This small sedge has 2 growth forms. It may be encountered as very short “grass” covering moist areas, or it may be found as a tangled mass of stems submersed in the water. Looking closely you’ll see that many of the stems are tipped with single tiny spikerush spikelets, which often sprout and grow right on the parent plant. Road-grass is eaten by birds. This Eleocharis species is one of 30 that occur in Florida (Wunderlin, 2003). Road-grass is found in southeastern U.S. (Kartesz, 1999).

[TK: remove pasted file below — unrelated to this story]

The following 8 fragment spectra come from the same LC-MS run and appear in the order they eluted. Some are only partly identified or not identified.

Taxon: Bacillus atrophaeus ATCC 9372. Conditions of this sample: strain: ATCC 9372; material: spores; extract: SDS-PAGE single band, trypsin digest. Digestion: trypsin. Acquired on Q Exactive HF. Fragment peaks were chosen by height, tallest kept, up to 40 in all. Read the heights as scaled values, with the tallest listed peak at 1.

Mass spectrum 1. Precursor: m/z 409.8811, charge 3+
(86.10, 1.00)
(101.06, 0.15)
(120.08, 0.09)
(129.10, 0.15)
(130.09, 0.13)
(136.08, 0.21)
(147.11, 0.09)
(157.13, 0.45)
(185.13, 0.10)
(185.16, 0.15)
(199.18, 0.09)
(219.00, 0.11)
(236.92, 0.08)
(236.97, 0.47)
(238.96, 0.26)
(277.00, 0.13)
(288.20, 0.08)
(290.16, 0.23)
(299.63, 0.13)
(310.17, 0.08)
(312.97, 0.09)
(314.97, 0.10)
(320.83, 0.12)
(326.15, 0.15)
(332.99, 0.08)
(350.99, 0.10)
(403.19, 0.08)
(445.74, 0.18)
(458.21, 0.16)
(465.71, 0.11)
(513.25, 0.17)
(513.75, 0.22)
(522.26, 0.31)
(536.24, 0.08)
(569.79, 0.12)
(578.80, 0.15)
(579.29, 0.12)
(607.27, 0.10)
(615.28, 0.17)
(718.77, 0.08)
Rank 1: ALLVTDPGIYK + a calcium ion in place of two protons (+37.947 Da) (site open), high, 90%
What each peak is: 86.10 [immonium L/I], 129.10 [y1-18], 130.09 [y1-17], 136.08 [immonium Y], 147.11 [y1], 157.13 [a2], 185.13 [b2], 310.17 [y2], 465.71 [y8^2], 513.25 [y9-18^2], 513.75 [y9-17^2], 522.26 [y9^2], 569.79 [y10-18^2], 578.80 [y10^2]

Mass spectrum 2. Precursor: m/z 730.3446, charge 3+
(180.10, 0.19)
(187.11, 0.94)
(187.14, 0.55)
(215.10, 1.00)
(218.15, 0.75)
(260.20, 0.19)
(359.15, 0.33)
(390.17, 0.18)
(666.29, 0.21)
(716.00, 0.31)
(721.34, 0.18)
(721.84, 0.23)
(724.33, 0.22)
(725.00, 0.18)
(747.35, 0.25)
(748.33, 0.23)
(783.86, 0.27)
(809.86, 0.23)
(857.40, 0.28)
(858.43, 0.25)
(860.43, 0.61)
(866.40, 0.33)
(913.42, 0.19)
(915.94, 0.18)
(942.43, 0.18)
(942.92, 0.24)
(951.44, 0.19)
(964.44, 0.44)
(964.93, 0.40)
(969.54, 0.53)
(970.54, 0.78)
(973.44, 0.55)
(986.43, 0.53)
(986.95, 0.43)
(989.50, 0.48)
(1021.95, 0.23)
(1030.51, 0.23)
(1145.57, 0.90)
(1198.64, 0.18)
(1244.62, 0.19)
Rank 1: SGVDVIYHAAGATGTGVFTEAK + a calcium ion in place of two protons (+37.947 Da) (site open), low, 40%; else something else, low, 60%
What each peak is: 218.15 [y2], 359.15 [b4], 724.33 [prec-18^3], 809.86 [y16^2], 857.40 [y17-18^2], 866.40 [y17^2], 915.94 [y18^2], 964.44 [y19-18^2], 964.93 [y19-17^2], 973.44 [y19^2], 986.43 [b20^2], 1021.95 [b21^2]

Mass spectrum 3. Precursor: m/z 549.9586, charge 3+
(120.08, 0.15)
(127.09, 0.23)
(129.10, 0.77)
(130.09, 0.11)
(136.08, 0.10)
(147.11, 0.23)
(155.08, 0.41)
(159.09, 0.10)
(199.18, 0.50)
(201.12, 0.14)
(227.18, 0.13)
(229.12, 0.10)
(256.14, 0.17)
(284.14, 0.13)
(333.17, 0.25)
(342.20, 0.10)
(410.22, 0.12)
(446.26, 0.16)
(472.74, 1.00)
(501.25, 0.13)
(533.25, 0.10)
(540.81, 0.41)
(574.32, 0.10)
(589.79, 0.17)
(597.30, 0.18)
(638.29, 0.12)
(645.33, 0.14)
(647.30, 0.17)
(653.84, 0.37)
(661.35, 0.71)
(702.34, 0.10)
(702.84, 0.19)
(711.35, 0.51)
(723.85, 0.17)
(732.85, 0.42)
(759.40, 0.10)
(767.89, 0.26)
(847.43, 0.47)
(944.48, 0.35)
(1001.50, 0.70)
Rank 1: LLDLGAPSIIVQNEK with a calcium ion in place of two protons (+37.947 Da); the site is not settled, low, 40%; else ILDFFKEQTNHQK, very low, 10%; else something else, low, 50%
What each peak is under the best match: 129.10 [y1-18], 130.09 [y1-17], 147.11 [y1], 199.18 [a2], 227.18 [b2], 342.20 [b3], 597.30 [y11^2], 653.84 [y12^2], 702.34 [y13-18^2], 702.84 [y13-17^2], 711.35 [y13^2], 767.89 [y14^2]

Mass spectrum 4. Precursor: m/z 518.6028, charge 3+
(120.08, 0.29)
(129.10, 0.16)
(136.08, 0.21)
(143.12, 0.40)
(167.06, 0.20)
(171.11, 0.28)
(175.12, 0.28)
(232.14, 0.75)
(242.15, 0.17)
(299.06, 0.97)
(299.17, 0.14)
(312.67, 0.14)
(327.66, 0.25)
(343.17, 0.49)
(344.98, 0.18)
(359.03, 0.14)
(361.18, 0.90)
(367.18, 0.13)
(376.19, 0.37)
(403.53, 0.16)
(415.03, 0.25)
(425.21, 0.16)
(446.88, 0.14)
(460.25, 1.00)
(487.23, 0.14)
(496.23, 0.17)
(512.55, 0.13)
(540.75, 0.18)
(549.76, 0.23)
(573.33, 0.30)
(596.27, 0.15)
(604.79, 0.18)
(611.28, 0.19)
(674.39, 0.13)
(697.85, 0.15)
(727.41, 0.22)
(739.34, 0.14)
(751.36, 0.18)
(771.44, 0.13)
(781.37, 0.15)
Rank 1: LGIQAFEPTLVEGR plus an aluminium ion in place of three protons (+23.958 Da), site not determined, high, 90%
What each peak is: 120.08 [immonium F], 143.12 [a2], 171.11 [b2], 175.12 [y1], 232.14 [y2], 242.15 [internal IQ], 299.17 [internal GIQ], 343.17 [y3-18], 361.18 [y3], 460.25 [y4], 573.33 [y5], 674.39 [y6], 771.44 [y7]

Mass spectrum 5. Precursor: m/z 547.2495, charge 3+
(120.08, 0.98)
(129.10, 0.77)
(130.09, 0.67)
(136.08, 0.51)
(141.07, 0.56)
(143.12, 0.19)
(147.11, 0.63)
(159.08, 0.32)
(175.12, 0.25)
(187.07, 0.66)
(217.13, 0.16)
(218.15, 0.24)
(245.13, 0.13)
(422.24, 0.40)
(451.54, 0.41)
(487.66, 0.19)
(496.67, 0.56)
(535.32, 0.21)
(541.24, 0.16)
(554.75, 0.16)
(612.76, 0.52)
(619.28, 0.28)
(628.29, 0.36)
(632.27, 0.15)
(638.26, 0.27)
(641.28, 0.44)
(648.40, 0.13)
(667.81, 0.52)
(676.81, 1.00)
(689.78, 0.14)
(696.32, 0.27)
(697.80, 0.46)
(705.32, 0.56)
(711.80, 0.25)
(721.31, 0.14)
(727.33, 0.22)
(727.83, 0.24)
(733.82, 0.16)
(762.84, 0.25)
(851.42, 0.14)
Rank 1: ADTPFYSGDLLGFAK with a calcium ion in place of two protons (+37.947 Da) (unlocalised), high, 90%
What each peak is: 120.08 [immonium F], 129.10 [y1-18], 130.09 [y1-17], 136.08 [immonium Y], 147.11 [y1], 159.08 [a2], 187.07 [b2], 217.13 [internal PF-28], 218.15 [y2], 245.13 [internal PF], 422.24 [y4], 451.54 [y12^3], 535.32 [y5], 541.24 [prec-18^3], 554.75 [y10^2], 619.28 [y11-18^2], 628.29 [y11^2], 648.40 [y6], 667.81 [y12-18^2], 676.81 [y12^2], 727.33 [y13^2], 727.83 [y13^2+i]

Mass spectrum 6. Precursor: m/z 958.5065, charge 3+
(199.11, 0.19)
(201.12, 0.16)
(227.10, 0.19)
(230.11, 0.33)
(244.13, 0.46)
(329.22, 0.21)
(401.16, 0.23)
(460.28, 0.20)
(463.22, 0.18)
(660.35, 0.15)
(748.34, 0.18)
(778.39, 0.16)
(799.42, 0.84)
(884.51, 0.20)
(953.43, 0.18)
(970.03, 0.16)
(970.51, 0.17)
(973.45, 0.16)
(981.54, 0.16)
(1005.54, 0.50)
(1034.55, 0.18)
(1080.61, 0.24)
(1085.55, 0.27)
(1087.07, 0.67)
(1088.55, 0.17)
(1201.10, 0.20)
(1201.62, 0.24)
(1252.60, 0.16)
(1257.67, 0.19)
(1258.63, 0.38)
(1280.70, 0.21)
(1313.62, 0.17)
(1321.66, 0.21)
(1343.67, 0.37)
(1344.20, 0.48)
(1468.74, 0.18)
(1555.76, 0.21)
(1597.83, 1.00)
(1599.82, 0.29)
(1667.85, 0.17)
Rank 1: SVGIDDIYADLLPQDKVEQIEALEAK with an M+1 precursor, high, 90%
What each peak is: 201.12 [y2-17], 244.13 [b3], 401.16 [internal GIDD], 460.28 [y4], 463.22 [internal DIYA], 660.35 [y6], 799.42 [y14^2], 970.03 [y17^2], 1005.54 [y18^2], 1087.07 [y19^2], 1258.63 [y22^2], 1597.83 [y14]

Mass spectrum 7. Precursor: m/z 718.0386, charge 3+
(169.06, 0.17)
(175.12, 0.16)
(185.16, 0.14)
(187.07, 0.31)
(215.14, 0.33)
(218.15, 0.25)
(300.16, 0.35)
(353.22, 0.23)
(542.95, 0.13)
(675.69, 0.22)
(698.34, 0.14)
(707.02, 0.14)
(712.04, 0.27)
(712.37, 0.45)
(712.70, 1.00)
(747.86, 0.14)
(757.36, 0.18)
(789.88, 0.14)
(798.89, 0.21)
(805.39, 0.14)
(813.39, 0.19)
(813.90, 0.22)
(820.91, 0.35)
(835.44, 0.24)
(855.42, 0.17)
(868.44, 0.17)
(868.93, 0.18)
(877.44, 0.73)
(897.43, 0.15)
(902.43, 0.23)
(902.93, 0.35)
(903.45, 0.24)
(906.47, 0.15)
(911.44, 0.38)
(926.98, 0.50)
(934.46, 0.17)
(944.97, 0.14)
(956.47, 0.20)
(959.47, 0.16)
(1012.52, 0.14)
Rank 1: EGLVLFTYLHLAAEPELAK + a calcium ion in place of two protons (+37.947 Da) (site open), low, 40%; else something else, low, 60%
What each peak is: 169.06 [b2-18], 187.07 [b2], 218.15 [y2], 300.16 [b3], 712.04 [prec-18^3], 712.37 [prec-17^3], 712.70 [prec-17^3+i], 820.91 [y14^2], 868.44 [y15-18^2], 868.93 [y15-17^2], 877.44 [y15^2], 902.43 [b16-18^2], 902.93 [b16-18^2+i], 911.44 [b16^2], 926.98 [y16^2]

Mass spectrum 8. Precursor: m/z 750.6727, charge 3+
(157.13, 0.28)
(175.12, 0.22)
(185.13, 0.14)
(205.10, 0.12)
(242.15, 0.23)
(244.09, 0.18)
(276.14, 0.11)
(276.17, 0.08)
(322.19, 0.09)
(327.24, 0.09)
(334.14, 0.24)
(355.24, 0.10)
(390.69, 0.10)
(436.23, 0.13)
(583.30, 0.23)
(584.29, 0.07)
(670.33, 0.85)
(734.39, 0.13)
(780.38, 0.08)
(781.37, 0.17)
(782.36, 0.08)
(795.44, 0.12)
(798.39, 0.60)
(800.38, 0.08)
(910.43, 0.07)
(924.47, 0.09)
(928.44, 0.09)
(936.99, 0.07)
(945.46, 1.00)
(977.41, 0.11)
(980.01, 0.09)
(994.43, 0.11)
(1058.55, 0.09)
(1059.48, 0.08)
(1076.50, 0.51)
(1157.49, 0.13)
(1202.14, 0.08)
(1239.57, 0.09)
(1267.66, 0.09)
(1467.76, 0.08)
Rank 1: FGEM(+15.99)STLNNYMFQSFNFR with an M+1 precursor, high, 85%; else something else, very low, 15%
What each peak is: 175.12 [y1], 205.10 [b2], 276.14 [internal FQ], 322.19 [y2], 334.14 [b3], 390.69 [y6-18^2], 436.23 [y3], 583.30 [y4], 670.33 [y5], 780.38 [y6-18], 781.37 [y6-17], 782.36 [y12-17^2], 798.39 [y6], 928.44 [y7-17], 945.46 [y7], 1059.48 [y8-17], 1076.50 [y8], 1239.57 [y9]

Road-grass is a sedge. Stems slender, short and erect, or long and tangled, submersed or growing on shore, 2-8 in. long; leaf blades none, just barely recognizable sheaths; inflorescence tiny, narrow, few flowers, wider than stem.